The record is lovely, accessible, warm and soothing. It has few rough edges, and many intriguing moments.

‘The Numbers’ is the latest in the long tradition of tracks that rip off the strings from Serge Gainsbourg’s ‘Ballade de Melody Nelson’, but it recontextualises them into such a sweeping breadth that it once again pulls it off.

The album doesn’t feel structured though. I couldn’t see how ‘Burn the Witch’ was supposed to fit with ‘Daydreaming’, and I still don’t. ‘Burn the Witch’ feels like it’s opening a very different record to the one it does. Its urgency is only really matched by ‘Ful Stop’.

For the rest, it feels almost like a beach record. ‘Present Tense’ in particular, with its Spanish guitar and thrumming maracas, feels like Thom and boys having an existential crisis on a tropical beach. The guitars are glistening blue waves, lapping at the toes of Thom’s anxiety. The shuffle dances around him, along with all the added layers as the track moves on.

Really, this is at the core of what I’ve always loved about Radiohead. Detractors will call them a miserable band and it’s fair. Thom sounds bleak and lonely throughout, and sells that tone efficiently, with the usual range of keening wails and cryptic lyrics. But actually, beneath that, has always been an undercurrent of joyfulness. ‘Let Down’ was always the cheeriest possible way to have a nervous breakdown.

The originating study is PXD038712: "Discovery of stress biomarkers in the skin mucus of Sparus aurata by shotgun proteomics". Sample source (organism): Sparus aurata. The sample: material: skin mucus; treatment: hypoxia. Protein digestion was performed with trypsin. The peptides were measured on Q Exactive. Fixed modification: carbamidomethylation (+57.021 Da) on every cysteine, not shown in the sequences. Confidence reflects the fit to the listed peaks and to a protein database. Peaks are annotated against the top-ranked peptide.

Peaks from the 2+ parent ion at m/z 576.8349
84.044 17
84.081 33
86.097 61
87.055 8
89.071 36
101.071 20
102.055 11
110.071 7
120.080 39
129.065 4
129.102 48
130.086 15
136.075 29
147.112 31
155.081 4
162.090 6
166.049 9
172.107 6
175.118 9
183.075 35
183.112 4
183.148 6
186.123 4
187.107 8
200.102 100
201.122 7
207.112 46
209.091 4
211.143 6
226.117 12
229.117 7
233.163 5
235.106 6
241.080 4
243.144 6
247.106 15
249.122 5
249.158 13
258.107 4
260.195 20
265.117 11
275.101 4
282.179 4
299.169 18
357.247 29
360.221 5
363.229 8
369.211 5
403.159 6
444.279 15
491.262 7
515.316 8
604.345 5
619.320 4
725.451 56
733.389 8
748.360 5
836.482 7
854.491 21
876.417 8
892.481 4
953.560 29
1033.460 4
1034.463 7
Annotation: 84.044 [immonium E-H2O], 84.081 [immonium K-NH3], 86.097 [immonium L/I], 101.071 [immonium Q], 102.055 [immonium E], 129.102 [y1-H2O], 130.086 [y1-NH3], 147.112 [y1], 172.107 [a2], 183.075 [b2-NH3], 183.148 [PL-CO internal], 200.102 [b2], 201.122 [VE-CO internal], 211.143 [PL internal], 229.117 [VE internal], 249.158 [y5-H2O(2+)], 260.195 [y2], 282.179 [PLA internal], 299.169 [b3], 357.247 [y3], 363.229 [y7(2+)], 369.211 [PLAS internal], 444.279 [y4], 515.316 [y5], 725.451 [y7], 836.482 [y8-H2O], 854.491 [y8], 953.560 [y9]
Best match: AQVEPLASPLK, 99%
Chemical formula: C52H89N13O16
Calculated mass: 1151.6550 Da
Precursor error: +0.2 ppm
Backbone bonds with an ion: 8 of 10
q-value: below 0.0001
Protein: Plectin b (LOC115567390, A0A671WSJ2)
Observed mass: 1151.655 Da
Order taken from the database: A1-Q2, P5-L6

And that’s where this album stands. It’s an uplifting break-up record. Torn hearts on sunny days.

Much fuss has already been made about the album closer. A track that’s been heard live since 1995, ‘True Love Waits’ got a sparse live recording around the Amnesiac period, and has apparently been the subject of speculation for a long time. The studio album finally lands, and it’s a lovely thing, piano-wrapped, mechanical sounds exposed, with the earth-shatteringly simple vocal at the core.